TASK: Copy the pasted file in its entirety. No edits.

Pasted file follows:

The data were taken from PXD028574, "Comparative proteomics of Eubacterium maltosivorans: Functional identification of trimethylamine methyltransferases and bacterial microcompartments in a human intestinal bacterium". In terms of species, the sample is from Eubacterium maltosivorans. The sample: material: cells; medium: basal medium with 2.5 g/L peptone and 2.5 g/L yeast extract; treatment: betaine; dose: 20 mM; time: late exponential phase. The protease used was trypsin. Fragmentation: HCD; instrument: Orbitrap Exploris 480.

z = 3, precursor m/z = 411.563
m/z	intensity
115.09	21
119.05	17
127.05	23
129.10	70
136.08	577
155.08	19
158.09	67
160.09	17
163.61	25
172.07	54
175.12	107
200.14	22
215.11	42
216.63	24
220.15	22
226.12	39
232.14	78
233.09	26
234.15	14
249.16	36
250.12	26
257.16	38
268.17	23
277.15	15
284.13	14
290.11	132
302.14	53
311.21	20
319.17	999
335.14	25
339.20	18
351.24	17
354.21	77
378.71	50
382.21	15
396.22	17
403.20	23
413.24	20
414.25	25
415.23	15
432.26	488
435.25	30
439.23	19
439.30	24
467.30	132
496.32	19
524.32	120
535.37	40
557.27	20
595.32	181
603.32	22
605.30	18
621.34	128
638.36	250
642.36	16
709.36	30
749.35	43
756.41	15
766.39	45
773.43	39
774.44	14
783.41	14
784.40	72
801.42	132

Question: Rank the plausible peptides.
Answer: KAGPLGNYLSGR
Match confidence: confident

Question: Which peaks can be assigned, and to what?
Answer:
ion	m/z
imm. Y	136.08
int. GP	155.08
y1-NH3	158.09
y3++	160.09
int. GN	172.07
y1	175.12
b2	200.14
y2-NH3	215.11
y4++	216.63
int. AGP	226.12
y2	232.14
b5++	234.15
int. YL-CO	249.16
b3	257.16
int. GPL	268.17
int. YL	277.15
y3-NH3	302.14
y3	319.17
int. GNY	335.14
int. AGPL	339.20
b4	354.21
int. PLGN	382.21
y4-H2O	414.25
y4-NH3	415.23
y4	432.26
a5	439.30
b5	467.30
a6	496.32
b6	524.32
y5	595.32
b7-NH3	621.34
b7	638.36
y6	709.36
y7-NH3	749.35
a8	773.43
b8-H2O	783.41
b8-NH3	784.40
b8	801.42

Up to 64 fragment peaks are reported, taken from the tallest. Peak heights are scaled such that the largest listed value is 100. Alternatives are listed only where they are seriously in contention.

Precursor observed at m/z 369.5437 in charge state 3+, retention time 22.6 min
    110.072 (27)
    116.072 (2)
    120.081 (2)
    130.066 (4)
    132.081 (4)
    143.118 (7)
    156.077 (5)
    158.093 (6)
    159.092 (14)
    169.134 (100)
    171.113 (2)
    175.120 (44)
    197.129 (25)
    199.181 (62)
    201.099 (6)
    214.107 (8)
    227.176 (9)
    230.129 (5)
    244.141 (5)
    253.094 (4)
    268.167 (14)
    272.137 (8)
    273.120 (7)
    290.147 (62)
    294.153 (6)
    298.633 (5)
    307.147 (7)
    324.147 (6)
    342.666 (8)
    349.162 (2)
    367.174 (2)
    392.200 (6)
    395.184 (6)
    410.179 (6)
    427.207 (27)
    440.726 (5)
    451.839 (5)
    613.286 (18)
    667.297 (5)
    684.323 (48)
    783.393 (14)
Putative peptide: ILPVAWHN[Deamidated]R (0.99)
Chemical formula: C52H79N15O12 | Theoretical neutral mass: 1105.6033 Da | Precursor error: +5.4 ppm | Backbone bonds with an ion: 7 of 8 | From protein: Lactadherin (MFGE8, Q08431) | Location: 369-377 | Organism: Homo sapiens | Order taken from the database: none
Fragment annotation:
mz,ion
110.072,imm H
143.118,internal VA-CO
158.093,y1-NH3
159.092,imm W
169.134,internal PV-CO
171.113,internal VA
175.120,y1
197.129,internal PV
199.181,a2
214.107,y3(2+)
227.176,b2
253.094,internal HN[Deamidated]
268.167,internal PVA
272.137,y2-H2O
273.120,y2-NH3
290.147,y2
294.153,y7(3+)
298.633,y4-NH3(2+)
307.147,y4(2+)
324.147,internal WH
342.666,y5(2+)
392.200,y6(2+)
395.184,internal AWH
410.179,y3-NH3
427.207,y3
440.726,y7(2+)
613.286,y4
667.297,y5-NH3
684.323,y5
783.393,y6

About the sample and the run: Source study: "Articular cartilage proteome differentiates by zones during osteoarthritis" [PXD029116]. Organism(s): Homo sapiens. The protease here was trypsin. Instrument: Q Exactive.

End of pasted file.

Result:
The data were taken from PXD028574, "Comparative proteomics of Eubacterium maltosivorans: Functional identification of trimethylamine methyltransferases and bacterial microcompartments in a human intestinal bacterium". In terms of species, the sample is from Eubacterium maltosivorans. The sample: material: cells; medium: basal medium with 2.5 g/L peptone and 2.5 g/L yeast extract; treatment: betaine; dose: 20 mM; time: late exponential phase. The protease used was trypsin. Fragmentation: HCD; instrument: Orbitrap Exploris 480.

z = 3, precursor m/z = 411.563
m/z	intensity
115.09	21
119.05	17
127.05	23
129.10	70
136.08	577
155.08	19
158.09	67
160.09	17
163.61	25
172.07	54
175.12	107
200.14	22
215.11	42
216.63	24
220.15	22
226.12	39
232.14	78
233.09	26
234.15	14
249.16	36
250.12	26
257.16	38
268.17	23
277.15	15
284.13	14
290.11	132
302.14	53
311.21	20
319.17	999
335.14	25
339.20	18
351.24	17
354.21	77
378.71	50
382.21	15
396.22	17
403.20	23
413.24	20
414.25	25
415.23	15
432.26	488
435.25	30
439.23	19
439.30	24
467.30	132
496.32	19
524.32	120
535.37	40
557.27	20
595.32	181
603.32	22
605.30	18
621.34	128
638.36	250
642.36	16
709.36	30
749.35	43
756.41	15
766.39	45
773.43	39
774.44	14
783.41	14
784.40	72
801.42	132

Question: Rank the plausible peptides.
Answer: KAGPLGNYLSGR
Match confidence: confident

Question: Which peaks can be assigned, and to what?
Answer:
ion	m/z
imm. Y	136.08
int. GP	155.08
y1-NH3	158.09
y3++	160.09
int. GN	172.07
y1	175.12
b2	200.14
y2-NH3	215.11
y4++	216.63
int. AGP	226.12
y2	232.14
b5++	234.15
int. YL-CO	249.16
b3	257.16
int. GPL	268.17
int. YL	277.15
y3-NH3	302.14
y3	319.17
int. GNY	335.14
int. AGPL	339.20
b4	354.21
int. PLGN	382.21
y4-H2O	414.25
y4-NH3	415.23
y4	432.26
a5	439.30
b5	467.30
a6	496.32
b6	524.32
y5	595.32
b7-NH3	621.34
b7	638.36
y6	709.36
y7-NH3	749.35
a8	773.43
b8-H2O	783.41
b8-NH3	784.40
b8	801.42

Up to 64 fragment peaks are reported, taken from the tallest. Peak heights are scaled such that the largest listed value is 100. Alternatives are listed only where they are seriously in contention.

Precursor observed at m/z 369.5437 in charge state 3+, retention time 22.6 min
    110.072 (27)
    116.072 (2)
    120.081 (2)
    130.066 (4)
    132.081 (4)
    143.118 (7)
    156.077 (5)
    158.093 (6)
    159.092 (14)
    169.134 (100)
    171.113 (2)
    175.120 (44)
    197.129 (25)
    199.181 (62)
    201.099 (6)
    214.107 (8)
    227.176 (9)
    230.129 (5)
    244.141 (5)
    253.094 (4)
    268.167 (14)
    272.137 (8)
    273.120 (7)
    290.147 (62)
    294.153 (6)
    298.633 (5)
    307.147 (7)
    324.147 (6)
    342.666 (8)
    349.162 (2)
    367.174 (2)
    392.200 (6)
    395.184 (6)
    410.179 (6)
    427.207 (27)
    440.726 (5)
    451.839 (5)
    613.286 (18)
    667.297 (5)
    684.323 (48)
    783.393 (14)
Putative peptide: ILPVAWHN[Deamidated]R (0.99)
Chemical formula: C52H79N15O12 | Theoretical neutral mass: 1105.6033 Da | Precursor error: +5.4 ppm | Backbone bonds with an ion: 7 of 8 | From protein: Lactadherin (MFGE8, Q08431) | Location: 369-377 | Organism: Homo sapiens | Order taken from the database: none
Fragment annotation:
mz,ion
110.072,imm H
143.118,internal VA-CO
158.093,y1-NH3
159.092,imm W
169.134,internal PV-CO
171.113,internal VA
175.120,y1
197.129,internal PV
199.181,a2
214.107,y3(2+)
227.176,b2
253.094,internal HN[Deamidated]
268.167,internal PVA
272.137,y2-H2O
273.120,y2-NH3
290.147,y2
294.153,y7(3+)
298.633,y4-NH3(2+)
307.147,y4(2+)
324.147,internal WH
342.666,y5(2+)
392.200,y6(2+)
395.184,internal AWH
410.179,y3-NH3
427.207,y3
440.726,y7(2+)
613.286,y4
667.297,y5-NH3
684.323,y5
783.393,y6

About the sample and the run: Source study: "Articular cartilage proteome differentiates by zones during osteoarthritis" [PXD029116]. Organism(s): Homo sapiens. The protease here was trypsin. Instrument: Q Exactive.